Dame Stephanie Shirley CH

Dame Stephanie Shirley CH

Dame Stephanie (Steve) Shirley CH, age 86, is a workplace revolutionary and successful IT entrepreneur turned ardent philanthropist.

Her life story begins with her 1939 arrival in Britain as an unaccompanied Kindertransport refugee. In 1962, she started a software house, Freelance Programmers, that pioneered new work practices and changed the position of professional women, especially in hi-tech. She went on to create a global business and a personal fortune shared with her colleagues; she made 70 of her staff millionaires at no cost to anyone, but herself.

Since retiring in 1993, her focus has been increasingly on philanthropy based on her strong belief in giving back to society. In 2009/10 she served as the UK’s first ever national Ambassador for Philanthropy. Her charitable Shirley Foundation has initiated and funded a number of projects that are pioneering by nature and strategic in impact, totally £67m to date. The focus is on IT and her late son’s disorder of autism.

Her memoir Let It Go was published in 2012. It has sold 20,000 copies and was re-published by Penguin in April 2019. A big screen film is also in the making, with filming starting in 2019.

Dame Stephanie has been much honoured. In 2013, she was named by Woman’s Hour as one of the 100 most powerful women in Britain. In 2014, the Science Council listed her as one of the Top 100 practising scientists in the UK. In 2015, Dame Stephanie was given the Women of the Year Special Award. Her TED Talk in 2015 was to a standing ovation from more than a thousand of the world’s most recognised technical entrepreneurs, thinkers, creators and doers. It has received 1.9m views. In 2017, Dame Stephanie received a Companion of Honour, one of only 65 people worldwide to receive such a recognition.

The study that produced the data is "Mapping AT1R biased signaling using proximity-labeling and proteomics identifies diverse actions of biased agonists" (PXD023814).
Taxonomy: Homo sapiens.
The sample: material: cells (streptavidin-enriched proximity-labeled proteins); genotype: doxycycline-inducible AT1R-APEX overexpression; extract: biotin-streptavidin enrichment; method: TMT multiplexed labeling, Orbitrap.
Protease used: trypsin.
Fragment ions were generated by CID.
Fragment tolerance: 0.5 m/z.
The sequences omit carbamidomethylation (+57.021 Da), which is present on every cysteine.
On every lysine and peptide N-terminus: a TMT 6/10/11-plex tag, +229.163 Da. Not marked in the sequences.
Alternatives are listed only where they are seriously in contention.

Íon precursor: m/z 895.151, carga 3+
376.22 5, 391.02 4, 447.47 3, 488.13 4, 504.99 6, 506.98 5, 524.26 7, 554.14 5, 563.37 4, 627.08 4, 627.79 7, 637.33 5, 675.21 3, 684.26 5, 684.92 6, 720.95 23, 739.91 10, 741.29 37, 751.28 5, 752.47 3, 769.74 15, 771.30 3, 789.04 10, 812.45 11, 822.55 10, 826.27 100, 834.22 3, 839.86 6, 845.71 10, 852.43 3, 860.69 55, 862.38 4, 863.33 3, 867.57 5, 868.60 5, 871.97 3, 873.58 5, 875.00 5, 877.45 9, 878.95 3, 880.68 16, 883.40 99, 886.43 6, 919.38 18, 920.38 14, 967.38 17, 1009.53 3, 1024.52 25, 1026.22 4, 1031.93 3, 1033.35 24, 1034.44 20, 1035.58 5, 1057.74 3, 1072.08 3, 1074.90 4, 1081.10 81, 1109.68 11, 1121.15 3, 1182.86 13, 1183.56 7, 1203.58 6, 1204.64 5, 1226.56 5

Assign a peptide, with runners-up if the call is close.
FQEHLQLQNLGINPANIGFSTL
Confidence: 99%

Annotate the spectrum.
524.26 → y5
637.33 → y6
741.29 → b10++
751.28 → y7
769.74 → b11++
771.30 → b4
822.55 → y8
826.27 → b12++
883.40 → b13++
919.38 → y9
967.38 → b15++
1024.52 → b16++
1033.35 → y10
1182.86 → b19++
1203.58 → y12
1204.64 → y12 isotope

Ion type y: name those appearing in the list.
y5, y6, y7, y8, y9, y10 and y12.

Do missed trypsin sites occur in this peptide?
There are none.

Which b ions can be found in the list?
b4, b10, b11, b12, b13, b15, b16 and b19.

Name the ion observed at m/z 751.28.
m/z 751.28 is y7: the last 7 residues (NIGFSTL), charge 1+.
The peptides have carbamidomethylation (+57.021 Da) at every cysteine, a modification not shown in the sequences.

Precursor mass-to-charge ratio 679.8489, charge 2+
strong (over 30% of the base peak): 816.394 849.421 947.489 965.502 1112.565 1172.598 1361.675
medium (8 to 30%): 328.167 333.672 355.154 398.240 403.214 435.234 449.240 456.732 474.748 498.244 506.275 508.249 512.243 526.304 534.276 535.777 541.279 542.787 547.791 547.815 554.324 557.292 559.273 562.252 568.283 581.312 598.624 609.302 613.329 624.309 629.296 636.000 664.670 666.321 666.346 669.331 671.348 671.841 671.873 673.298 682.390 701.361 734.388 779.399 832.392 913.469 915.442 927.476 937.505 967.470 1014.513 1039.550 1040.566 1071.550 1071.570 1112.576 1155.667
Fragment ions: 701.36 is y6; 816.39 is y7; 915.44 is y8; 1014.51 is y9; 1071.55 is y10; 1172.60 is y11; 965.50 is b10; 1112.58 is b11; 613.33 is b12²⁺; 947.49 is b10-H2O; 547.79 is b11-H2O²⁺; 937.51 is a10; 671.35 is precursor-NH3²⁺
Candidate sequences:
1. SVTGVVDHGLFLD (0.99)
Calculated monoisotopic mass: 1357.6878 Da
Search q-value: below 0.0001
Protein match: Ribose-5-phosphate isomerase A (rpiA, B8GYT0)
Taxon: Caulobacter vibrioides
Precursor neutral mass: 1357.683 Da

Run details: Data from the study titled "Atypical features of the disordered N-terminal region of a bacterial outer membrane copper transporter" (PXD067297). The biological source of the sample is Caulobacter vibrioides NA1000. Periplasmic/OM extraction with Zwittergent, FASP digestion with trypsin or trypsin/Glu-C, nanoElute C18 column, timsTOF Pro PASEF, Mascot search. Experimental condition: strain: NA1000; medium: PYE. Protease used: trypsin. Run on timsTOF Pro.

Dame Stephanie (Steve) Shirley CH, age 86, is a workplace revolutionary and successful IT entrepreneur turned ardent philanthropist.

Her life story begins with her 1939 arrival in Britain as an unaccompanied Kindertransport refugee. In 1962, she started a software house, Freelance Programmers, that pioneered new work practices and changed the position of professional women, especially in hi-tech. She went on to create a global business and a personal fortune shared with her colleagues; she made 70 of her staff millionaires at no cost to anyone, but herself.

Since retiring in 1993, her focus has been increasingly on philanthropy based on her strong belief in giving back to society. In 2009/10 she served as the UK’s first ever national Ambassador for Philanthropy. Her charitable Shirley Foundation has initiated and funded a number of projects that are pioneering by nature and strategic in impact, totally £67m to date. The focus is on IT and her late son’s disorder of autism.

Her memoir Let It Go was published in 2012. It has sold 20,000 copies and was re-published by Penguin in April 2019. A big screen film is also in the making, with filming starting in 2019.

Dame Stephanie has been much honoured. In 2013, she was named by Woman’s Hour as one of the 100 most powerful women in Britain. In 2014, the Science Council listed her as one of the Top 100 practising scientists in the UK. In 2015, Dame Stephanie was given the Women of the Year Special Award. Her TED Talk in 2015 was to a standing ovation from more than a thousand of the world’s most recognised technical entrepreneurs, thinkers, creators and doers. It has received 1.9m views. In 2017, Dame Stephanie received a Companion of Honour, one of only 65 people worldwide to receive such a recognition.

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